The Law of Unintended Consequences Strikes!

Research published in JAMA (Dec. 25, 2018) suggests that the Hospital Readmissions Reduction Program (HRRP) has actually resulted in increased mortality for patients with heart failure and pneumonia. That was not supposed to happen. Increased deaths were unintended consequences. Reducing premature discharge from the hospital should have improved survival. What went wrong?

Why Did the Hospital Readmissions Reduction Program (HRRP) Boomerang?

This gets very sticky. As already mentioned, hospitals pay attention to the bottom line. But their mission is to improve patient health. How do they reconcile these potentially contradictory goals?

The JAMA researchers noted:

“The increase in mortality for heart failure and pneumonia were driven mainly by patients who were not readmitted within 30 days of discharge.”

Think about that statement. We will return to it momentarily.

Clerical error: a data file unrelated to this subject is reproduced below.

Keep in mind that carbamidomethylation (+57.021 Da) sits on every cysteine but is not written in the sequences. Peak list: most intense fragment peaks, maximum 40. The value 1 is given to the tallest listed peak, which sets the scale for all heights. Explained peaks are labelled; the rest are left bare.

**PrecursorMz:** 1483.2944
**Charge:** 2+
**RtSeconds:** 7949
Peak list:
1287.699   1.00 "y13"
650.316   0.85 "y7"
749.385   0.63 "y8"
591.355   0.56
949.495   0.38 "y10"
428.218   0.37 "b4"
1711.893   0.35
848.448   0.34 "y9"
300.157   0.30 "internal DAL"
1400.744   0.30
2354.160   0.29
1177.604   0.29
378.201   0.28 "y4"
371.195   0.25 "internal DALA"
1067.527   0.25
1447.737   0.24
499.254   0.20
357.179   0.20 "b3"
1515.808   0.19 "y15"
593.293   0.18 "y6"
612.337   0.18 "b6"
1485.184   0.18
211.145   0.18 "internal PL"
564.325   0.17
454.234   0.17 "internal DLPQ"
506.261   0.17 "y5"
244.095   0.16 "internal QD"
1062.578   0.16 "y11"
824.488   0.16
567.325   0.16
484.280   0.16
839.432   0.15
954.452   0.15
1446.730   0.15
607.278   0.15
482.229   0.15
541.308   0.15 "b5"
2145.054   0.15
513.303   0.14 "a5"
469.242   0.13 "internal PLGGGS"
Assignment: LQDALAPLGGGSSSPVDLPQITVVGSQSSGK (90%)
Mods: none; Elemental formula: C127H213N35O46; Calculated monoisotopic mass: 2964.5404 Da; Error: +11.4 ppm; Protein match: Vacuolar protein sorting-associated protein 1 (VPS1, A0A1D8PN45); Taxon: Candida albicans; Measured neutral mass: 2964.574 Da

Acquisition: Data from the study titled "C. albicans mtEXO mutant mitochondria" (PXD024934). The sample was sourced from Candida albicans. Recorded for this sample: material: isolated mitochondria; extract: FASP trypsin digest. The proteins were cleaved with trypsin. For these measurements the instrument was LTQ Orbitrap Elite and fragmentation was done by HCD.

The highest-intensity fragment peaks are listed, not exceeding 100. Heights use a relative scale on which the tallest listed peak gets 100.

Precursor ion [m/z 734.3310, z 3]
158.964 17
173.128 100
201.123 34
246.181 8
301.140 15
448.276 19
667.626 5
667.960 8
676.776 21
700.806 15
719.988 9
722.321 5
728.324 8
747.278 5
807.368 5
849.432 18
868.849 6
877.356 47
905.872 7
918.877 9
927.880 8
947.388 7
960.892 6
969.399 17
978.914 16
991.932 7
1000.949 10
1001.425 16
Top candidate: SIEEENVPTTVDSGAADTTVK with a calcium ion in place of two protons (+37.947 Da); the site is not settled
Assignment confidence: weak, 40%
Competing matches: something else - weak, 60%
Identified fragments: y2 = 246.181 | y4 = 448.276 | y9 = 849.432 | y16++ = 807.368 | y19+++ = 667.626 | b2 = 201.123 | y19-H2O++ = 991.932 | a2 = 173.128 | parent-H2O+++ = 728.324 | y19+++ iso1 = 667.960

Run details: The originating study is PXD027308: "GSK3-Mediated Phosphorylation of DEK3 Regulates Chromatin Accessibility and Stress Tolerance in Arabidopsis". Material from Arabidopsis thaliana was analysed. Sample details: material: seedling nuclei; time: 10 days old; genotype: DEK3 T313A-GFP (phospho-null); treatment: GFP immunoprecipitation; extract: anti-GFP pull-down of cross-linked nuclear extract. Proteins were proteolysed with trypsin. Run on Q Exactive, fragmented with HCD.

The authors also go on to say:

“Most concerning, however, is the possibility that the relationship between the HRRP and postdischarge mortality for heart failure and pneumonia is causal, indicating that the HRRP led to changes in quality of care that adversely affected patients. Financial incentives aimed at reducing readmissions were up to 10- to 15-fold greater under the HRRP than incentives to improve mortality through pay-for performance programs, and some hospitals may have focused more resources and efforts on reducing or avoiding readmissions than on prioritizing survival.” [emphasis ours]